• Accommodations, transportation, web sites, etc. Unless it’s very brief and simple information, it’s best to handle these on separate cards or on your wedding web site. Nothing detracts from the appeal of a wedding invitation more quickly than trying to crowd too much text onto the page.

  • ·Reply cards. There are as many ways to word reply cards as there are weddings! The traditional “M” with the line following it is now seen as confusing by many modern brides, as is the line indicating “will ____ attend” (what goes in that space, anyway?). We can help walk you through the many different possibilities for wording, or you can browse samples online to find what you like best. However, a few things you’ll need to know before you order are the “reply by” date (we usually suggest you take the deadline for the headcount from your venue or caterer, and subtract a few weeks to run down the stragglers!), and whether you’ll need guests to indicate a meal selection.

  • Guest addressing. It would be easy to fill another lengthy blog post about the ins and outs of how to address your guests and all of the myriad variations that may arise for unique situations. Again, we can help walk you through these conversations, or you can consult the many web sites on invitation etiquette if you’re looking for answers on a specific question. One bit of information worth mentioning here: you’ll want to make sure that you spell out all abbreviations on your guest addresses. This includes all state names as well as “Street,” “Road,” “Apartment,” “Post Office Box,” “In Care of” and so forth. One exception to the rule seems to be “Washington, DC”…it appears that even etiquette experts agree that “Washington, District of Columbia” is a bit unwieldy and too lengthy for most envelopes!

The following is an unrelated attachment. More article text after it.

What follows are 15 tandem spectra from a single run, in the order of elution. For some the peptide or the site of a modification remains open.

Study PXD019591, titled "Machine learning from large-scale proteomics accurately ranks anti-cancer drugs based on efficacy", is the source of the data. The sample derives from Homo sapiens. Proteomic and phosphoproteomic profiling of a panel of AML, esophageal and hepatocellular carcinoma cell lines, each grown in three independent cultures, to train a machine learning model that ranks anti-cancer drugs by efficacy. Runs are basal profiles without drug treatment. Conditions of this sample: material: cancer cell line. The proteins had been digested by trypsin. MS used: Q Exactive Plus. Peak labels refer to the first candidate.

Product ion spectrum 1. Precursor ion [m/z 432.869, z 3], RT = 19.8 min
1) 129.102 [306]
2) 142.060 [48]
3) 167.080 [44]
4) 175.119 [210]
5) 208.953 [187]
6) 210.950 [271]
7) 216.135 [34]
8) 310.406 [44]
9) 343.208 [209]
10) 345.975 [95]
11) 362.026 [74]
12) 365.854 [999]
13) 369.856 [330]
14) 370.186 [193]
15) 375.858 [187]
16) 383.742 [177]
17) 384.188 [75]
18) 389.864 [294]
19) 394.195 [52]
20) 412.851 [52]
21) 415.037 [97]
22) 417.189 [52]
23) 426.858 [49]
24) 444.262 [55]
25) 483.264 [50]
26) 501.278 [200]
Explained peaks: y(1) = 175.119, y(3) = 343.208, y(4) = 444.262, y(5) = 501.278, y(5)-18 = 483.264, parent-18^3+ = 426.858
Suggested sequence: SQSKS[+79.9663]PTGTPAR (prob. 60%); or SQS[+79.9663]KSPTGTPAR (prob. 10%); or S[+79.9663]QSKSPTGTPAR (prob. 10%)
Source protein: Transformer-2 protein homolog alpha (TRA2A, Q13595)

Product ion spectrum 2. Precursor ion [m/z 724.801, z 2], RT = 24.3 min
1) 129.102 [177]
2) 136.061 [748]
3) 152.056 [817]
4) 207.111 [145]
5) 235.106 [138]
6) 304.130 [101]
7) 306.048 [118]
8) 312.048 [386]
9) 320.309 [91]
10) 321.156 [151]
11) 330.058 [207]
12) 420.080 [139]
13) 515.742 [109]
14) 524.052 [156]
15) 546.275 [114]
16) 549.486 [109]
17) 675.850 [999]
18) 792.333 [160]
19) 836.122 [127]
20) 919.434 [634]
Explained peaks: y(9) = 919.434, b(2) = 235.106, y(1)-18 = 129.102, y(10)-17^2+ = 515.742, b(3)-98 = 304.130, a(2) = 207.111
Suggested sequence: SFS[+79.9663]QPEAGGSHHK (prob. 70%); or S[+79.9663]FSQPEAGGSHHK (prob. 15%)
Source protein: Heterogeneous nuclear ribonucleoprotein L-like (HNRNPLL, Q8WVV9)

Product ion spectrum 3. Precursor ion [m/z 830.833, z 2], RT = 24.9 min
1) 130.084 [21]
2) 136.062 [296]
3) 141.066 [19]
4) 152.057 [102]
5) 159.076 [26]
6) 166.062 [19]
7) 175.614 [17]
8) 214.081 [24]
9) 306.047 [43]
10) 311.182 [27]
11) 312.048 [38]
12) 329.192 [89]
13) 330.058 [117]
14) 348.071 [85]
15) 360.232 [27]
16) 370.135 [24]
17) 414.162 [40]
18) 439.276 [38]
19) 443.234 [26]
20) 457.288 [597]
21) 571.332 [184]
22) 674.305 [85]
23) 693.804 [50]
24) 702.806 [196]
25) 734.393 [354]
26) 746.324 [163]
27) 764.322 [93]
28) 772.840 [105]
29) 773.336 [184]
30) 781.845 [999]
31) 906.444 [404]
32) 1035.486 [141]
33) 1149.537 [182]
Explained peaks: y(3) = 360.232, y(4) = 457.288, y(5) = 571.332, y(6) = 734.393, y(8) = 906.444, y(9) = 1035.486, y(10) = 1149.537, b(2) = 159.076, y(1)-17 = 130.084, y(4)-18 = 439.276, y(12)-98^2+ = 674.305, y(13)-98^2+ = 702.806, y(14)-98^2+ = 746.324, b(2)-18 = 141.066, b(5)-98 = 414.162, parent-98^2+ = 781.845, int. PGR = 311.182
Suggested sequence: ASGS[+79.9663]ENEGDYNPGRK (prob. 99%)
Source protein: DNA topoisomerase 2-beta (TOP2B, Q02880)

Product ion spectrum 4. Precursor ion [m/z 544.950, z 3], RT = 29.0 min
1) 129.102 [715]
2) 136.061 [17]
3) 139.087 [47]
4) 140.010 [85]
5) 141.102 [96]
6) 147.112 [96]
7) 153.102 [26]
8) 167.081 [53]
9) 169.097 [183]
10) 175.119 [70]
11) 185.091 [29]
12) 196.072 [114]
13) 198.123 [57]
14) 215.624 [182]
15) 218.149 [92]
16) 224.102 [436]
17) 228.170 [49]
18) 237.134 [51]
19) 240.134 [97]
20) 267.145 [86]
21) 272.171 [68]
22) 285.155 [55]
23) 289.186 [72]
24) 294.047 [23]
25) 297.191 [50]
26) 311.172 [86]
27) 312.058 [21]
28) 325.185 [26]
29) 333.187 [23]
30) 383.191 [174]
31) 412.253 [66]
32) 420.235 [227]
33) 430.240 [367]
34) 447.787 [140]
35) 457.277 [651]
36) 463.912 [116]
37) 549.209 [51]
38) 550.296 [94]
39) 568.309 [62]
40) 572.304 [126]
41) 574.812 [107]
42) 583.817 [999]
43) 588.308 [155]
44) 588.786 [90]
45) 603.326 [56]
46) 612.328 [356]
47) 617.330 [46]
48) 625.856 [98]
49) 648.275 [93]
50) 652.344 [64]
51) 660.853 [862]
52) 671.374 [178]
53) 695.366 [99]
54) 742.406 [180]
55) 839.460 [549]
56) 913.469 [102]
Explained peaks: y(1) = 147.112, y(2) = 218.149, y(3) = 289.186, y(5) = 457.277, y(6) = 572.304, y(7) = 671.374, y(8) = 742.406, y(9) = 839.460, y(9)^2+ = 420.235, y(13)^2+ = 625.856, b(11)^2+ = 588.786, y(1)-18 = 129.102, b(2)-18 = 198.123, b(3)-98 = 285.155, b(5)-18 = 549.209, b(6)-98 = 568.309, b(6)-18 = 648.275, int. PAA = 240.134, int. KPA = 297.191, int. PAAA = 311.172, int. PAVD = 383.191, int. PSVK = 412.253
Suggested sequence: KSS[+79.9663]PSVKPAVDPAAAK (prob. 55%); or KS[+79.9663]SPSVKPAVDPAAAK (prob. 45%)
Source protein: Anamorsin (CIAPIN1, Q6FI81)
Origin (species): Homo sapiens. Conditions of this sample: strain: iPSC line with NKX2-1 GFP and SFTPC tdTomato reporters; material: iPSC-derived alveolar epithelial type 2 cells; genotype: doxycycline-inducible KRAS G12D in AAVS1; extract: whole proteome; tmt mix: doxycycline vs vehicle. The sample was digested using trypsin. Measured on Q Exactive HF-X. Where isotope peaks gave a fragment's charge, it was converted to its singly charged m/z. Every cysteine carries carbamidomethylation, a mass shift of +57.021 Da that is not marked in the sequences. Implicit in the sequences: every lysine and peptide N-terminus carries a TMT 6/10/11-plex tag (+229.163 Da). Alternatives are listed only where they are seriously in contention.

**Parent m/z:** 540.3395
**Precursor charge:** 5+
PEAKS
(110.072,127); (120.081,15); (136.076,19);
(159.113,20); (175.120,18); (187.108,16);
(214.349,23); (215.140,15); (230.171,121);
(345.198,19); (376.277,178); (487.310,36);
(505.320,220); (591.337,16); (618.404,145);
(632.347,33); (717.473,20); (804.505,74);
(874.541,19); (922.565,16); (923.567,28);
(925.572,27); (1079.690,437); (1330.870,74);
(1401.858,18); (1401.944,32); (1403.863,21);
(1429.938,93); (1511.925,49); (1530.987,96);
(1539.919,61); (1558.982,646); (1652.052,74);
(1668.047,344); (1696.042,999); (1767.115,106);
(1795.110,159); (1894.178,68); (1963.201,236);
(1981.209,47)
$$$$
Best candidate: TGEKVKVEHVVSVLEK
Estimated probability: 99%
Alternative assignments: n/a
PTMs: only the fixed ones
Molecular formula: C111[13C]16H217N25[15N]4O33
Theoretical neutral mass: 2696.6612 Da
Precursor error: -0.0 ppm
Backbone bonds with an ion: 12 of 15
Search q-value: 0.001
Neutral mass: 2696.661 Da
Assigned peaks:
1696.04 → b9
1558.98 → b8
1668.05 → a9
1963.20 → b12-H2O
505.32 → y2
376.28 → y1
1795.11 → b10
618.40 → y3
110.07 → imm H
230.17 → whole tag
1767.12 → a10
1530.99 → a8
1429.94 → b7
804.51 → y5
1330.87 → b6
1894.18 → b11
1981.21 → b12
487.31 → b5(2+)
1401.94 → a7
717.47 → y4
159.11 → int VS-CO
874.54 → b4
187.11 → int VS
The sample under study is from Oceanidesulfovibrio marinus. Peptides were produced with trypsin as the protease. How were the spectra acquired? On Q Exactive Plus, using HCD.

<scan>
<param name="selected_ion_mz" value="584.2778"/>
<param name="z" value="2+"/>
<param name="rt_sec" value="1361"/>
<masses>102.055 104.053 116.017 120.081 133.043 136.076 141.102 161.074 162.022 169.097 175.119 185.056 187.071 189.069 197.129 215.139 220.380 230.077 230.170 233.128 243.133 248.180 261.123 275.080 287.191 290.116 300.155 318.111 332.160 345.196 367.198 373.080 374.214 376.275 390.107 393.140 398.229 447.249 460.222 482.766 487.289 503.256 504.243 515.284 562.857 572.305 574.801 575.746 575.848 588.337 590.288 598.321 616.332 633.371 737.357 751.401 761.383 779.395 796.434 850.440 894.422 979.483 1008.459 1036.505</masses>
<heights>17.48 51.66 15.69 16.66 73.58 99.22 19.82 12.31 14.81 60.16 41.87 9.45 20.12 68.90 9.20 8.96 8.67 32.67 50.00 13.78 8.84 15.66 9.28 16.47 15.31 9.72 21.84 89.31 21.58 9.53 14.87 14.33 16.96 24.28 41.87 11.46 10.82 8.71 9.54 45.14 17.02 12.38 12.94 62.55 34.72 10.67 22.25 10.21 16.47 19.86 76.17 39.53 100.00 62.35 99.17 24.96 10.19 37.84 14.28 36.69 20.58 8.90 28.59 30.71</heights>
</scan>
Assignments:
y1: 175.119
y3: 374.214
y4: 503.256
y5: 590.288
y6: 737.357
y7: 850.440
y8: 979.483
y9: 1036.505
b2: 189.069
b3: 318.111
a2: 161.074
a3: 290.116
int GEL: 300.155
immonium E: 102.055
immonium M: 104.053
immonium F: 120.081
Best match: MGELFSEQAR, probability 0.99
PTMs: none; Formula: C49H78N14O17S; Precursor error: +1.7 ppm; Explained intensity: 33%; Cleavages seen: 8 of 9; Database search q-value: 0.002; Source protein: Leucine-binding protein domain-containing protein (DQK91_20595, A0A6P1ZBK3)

• Putting things on the back of invitations. Today’s wedding invitation offer many beautiful designs that often continue onto the back of the paper. This can create the temptation to also continue your invitation text on the back of the page. While this can be an option for including that info that goes beyond the “basics” of the invitation, we always suggest avoiding the practice if at all possible. It’s all too easy for guests to just miss the information completely. If you feel you must use the back side of the invitation to keep with your design, we recommend that you use it for “fun” info that won’t create any issues if your guest misses it.

For additional assistance with your questions and information on ordering wedding invitations, please feel free to contact us or schedule an appointment for a consultation h

bottom of page